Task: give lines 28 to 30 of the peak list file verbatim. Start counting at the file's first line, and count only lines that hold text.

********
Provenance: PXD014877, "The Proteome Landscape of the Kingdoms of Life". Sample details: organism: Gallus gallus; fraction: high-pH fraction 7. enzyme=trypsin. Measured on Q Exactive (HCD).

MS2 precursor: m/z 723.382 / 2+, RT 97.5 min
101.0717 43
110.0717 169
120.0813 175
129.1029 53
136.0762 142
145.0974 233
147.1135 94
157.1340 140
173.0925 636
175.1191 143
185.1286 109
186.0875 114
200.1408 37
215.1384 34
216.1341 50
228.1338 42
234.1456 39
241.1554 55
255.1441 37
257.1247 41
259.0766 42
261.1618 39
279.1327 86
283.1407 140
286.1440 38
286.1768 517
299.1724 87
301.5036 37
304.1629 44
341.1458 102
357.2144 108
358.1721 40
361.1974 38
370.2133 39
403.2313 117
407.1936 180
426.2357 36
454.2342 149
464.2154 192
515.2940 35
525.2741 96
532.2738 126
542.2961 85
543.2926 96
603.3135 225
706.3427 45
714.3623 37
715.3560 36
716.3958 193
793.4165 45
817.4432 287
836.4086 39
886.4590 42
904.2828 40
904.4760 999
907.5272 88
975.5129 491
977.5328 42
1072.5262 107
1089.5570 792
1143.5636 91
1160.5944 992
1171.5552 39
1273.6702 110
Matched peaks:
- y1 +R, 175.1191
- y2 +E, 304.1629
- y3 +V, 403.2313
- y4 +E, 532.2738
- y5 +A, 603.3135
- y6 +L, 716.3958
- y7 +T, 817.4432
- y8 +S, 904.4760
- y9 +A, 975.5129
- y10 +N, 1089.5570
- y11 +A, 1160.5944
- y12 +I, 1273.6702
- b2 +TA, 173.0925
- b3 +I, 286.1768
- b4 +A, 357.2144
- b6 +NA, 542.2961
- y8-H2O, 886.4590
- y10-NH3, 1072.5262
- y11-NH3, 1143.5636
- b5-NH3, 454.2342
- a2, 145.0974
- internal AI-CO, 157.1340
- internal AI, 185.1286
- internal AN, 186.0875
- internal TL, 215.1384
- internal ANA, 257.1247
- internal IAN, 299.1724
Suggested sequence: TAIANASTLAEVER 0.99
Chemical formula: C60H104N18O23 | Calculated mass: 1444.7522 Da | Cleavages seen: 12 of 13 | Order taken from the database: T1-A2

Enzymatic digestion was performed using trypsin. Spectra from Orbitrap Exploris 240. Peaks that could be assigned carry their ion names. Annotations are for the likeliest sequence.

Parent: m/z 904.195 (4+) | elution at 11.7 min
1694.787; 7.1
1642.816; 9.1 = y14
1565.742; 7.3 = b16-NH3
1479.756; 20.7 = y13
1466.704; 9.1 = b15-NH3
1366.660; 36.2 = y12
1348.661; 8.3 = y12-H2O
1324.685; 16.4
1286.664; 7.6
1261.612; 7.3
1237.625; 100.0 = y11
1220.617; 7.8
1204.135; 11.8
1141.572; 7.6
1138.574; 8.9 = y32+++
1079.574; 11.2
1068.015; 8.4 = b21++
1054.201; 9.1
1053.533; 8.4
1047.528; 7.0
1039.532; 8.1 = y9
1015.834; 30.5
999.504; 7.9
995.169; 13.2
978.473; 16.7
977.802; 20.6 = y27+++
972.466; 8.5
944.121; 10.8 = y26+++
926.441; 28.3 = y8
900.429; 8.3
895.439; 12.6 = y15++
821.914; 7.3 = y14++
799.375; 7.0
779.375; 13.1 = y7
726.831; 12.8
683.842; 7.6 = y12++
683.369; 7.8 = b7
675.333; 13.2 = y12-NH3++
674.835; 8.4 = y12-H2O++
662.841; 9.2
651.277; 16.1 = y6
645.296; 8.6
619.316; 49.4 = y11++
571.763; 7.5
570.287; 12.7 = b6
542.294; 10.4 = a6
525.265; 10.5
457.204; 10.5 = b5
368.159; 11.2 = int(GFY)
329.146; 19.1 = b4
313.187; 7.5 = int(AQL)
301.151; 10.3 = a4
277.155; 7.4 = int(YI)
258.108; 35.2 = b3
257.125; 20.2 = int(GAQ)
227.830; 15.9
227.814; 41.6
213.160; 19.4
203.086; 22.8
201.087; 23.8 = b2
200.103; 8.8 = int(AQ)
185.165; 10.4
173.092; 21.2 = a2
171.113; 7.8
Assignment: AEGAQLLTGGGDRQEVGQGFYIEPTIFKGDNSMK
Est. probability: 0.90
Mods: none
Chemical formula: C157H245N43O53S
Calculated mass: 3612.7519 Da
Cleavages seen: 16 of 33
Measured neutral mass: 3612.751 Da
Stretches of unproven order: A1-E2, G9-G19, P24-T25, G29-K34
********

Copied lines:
286.1768 517
299.1724 87
301.5036 37